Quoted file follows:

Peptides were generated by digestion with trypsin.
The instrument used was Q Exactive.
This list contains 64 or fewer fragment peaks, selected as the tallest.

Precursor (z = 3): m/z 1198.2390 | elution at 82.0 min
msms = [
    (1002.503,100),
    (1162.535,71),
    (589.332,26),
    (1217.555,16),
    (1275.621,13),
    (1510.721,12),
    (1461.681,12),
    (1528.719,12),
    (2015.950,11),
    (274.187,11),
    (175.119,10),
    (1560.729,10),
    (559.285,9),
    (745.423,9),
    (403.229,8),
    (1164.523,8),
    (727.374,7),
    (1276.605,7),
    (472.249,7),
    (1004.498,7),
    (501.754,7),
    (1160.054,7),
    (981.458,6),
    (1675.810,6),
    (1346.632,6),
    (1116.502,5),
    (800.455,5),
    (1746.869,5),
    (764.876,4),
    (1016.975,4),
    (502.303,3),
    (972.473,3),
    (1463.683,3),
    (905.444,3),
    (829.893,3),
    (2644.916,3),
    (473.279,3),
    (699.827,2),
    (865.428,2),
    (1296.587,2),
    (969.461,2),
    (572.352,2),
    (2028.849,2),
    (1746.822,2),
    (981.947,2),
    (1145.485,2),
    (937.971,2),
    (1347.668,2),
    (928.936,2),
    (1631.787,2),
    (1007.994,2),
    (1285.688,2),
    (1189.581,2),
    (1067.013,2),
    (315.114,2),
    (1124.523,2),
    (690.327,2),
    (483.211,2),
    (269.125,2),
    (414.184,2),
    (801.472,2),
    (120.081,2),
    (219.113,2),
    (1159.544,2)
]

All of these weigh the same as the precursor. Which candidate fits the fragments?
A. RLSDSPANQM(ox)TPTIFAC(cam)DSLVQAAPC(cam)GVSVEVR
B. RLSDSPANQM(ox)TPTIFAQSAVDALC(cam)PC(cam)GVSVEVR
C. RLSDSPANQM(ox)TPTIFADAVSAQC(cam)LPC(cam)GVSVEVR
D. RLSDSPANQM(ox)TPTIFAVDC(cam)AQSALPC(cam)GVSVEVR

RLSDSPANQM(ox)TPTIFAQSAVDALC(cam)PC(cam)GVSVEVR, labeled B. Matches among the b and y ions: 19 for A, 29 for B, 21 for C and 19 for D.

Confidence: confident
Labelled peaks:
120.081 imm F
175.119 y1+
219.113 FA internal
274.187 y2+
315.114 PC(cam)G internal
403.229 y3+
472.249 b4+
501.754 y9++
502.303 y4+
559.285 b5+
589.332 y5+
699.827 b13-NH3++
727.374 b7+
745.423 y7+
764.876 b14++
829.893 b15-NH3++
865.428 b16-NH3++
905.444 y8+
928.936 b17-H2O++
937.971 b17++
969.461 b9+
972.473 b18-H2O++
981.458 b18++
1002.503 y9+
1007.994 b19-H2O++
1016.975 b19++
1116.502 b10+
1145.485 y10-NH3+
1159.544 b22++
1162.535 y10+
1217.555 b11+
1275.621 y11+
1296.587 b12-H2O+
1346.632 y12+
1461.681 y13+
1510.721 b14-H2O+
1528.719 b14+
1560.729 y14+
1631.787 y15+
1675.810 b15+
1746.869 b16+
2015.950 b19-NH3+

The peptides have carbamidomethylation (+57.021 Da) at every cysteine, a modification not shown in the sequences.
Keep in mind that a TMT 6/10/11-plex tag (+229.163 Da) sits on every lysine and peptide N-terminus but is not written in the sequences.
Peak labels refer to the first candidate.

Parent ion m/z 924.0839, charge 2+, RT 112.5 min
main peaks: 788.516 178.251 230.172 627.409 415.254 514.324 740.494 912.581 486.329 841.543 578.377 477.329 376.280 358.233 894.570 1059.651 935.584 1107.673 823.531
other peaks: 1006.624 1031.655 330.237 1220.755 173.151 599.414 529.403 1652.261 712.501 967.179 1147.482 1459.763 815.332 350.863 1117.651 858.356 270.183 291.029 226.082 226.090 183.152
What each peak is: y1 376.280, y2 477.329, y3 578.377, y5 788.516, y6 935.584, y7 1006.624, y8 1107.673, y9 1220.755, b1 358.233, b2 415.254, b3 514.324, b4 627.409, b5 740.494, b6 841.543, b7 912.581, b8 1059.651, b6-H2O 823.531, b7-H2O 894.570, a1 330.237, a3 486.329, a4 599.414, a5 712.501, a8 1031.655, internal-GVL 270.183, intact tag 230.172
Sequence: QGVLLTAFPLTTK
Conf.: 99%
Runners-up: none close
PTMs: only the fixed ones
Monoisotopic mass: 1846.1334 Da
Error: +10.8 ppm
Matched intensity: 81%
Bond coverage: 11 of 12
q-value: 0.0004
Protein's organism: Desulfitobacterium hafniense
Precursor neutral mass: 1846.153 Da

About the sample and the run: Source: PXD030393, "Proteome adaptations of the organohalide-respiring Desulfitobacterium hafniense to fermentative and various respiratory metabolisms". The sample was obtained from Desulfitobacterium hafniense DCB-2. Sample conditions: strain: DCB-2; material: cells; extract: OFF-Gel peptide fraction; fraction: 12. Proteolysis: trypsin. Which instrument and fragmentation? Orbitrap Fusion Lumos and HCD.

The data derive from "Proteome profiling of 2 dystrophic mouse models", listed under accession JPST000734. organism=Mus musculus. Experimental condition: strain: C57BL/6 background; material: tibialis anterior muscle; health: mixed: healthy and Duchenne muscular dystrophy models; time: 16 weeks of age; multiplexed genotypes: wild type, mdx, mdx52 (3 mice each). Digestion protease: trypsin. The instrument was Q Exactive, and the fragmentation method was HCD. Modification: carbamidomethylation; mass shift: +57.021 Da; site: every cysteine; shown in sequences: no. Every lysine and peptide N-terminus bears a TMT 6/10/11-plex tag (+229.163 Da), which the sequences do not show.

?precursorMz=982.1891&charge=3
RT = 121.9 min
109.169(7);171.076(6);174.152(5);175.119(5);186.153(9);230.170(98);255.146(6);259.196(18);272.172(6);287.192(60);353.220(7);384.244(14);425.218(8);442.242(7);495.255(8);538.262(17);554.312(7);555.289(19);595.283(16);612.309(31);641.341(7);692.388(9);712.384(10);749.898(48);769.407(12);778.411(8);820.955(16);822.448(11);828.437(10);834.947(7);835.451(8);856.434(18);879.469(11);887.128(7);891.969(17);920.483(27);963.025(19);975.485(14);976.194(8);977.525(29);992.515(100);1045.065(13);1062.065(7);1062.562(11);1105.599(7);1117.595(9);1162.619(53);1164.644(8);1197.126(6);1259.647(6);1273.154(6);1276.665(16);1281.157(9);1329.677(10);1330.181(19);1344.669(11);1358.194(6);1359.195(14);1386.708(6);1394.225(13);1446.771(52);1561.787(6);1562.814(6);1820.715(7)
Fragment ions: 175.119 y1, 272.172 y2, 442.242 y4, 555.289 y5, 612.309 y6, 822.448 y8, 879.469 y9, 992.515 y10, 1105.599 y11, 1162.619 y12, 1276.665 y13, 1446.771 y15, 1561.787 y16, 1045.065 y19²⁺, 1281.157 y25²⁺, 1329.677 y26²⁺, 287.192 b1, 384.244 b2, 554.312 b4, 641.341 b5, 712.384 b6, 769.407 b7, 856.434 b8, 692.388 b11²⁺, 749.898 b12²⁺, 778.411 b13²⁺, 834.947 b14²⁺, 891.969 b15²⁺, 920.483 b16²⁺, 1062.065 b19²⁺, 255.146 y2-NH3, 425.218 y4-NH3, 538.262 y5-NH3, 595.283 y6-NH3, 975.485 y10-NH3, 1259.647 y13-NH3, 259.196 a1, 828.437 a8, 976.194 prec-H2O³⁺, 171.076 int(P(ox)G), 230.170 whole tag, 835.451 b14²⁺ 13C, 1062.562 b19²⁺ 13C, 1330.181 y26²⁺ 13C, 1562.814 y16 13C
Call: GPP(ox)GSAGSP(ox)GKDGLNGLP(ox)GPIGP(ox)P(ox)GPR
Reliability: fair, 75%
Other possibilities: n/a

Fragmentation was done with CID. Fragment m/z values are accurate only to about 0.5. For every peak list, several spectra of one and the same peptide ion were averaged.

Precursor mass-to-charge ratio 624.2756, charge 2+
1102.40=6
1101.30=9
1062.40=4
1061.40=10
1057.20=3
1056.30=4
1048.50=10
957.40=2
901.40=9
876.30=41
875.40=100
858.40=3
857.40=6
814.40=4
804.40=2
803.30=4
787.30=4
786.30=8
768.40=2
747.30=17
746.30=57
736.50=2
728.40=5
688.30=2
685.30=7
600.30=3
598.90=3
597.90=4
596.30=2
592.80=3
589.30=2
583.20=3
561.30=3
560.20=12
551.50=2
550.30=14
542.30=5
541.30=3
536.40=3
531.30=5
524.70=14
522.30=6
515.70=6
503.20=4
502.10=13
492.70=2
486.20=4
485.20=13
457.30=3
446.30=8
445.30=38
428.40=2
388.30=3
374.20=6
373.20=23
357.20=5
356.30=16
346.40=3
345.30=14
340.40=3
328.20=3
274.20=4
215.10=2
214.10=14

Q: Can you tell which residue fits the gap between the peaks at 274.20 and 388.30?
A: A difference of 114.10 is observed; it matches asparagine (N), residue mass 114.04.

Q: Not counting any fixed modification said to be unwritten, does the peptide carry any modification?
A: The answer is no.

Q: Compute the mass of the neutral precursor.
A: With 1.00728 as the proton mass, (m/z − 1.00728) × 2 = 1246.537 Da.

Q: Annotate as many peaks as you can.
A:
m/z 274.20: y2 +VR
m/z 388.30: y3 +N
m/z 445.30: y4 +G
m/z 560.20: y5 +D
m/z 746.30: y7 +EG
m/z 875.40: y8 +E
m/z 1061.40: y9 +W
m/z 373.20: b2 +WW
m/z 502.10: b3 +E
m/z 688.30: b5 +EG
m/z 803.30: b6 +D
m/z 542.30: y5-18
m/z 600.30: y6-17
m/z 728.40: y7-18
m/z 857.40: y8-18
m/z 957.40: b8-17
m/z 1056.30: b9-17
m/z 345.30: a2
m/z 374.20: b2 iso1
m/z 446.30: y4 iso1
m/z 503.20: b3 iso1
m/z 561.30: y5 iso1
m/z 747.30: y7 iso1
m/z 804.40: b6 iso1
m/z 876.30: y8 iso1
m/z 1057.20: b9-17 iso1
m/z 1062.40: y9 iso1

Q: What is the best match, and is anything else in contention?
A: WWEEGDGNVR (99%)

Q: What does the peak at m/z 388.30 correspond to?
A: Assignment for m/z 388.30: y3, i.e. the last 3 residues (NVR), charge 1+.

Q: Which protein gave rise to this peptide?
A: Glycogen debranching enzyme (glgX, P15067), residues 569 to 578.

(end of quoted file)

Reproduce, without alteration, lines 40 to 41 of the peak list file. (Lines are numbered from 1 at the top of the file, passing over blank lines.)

    (829.893,3),
    (2644.916,3),